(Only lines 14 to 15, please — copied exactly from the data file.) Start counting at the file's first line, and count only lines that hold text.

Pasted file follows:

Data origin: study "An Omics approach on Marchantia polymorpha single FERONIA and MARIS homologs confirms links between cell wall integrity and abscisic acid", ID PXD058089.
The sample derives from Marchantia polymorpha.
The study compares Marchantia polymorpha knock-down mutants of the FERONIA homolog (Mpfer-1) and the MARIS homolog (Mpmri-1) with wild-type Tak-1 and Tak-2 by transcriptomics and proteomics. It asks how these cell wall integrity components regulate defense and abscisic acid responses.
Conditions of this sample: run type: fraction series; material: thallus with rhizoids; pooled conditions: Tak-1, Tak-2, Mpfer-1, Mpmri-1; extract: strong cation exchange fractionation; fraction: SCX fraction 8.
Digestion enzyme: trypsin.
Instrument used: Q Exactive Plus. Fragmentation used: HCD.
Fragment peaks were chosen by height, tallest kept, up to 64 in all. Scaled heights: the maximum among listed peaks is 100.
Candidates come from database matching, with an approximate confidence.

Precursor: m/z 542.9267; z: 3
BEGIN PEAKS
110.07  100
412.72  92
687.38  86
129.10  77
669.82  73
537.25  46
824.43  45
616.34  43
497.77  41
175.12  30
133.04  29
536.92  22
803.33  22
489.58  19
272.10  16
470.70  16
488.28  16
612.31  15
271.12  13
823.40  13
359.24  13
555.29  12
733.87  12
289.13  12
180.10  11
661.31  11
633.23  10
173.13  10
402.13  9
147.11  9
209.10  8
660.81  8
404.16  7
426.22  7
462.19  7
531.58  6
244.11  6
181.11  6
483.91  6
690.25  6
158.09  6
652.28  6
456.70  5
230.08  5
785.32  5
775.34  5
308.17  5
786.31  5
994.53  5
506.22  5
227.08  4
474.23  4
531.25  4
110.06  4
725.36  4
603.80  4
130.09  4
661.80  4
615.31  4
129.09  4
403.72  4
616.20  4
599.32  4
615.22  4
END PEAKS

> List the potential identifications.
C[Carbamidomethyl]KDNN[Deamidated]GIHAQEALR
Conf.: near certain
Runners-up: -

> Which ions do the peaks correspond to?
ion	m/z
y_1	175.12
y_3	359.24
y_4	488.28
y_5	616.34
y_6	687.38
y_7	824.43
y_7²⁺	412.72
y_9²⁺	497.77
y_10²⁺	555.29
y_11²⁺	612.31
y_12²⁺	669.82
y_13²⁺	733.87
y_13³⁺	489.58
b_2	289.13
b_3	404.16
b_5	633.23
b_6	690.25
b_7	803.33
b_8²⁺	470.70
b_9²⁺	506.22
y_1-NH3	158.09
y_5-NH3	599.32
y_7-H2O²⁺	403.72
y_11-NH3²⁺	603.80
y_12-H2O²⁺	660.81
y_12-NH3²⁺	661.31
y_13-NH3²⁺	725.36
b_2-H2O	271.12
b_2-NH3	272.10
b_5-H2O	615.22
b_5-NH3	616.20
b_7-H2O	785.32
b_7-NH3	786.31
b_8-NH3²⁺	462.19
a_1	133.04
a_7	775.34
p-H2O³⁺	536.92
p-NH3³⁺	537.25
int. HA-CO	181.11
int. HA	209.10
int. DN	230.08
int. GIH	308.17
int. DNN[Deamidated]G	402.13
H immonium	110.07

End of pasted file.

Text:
129.10  77
669.82  73